Starting today, here's why your water may temporarily taste, smell different this month

Drinking water may taste and smell different in April for residents who live in Sugar Land outside of the New Territory, Greatwood, or River Park water systems.

Sugar Land water systems map

Sugar Land currently uses chloramine, a combination of free chlorine and ammonia, to disinfect the drinking water within the City’s main water system. To maintain and improve the highest water quality standards in distribution systems, the City of Sugar Land will begin a Free Chlorine Conversion of the city’s main water system on April 5, 2021, and will return to chloramine May 5, 2021.

This standard process is recommended by the Texas Commission on Environmental Quality for systems treating surface water. Additionally, the Environmental Protection Agency recommends periodically converting chloramine back to free chlorine.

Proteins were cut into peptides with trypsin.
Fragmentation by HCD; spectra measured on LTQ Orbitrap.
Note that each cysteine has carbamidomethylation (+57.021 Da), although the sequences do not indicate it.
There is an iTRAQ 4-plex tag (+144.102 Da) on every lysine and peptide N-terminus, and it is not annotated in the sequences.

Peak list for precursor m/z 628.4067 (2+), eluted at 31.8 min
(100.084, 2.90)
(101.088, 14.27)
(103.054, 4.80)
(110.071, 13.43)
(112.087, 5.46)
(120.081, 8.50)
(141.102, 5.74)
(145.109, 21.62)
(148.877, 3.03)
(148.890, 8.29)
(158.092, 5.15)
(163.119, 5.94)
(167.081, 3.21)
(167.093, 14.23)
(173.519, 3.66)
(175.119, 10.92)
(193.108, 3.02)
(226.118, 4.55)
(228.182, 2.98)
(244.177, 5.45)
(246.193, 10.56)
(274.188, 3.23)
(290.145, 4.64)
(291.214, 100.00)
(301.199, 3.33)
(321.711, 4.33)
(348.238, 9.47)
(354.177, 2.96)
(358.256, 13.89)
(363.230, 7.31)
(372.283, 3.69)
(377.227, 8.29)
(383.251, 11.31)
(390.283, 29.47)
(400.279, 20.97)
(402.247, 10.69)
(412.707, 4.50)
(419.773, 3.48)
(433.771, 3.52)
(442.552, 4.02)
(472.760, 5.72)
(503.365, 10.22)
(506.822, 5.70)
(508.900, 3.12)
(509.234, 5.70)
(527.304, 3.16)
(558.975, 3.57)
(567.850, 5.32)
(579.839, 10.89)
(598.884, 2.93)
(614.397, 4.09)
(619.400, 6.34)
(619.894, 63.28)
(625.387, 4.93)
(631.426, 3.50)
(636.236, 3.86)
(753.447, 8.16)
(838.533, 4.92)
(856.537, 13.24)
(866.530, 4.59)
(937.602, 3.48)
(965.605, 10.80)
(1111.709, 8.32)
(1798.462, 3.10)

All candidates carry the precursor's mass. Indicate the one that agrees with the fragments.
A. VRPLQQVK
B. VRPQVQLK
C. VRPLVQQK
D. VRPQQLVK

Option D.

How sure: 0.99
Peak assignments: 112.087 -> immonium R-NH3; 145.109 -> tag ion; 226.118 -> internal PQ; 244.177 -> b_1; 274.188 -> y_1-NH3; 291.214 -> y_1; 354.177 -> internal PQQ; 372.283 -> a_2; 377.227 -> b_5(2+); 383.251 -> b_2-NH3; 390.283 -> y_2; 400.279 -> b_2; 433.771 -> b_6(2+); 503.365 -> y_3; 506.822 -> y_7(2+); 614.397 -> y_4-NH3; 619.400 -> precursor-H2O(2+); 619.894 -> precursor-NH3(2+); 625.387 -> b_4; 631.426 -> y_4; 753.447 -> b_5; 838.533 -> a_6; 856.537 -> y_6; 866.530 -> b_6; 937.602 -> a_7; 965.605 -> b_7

While the water will remain safe and at highest quality possible throughout this time, residents could notice a difference in their water.

“Some residents may notice taste and odor changes and a slight discoloration to the water, primarily during the transition period,” Brian Butscher, deputy director of Public Works said. “However, noticeable water quality changes associated with conversions are normally short-lived and are not public health risks.”

Residents can safely consume and use their drinking water as normal during the conversion period, Butscher said.

This conversion doesn’t apply to the New Territory, Greatwood or River Park water systems because they do not receive surface water and are on free chlorine at all times. The City switched from free chlorine to chloramine in its main water system when it began treating surface water in 2013.

For more information about the temporary conversion and to view a list of frequently asked questions, please visit: www.sugarlandtx.gov/chlorineconversion.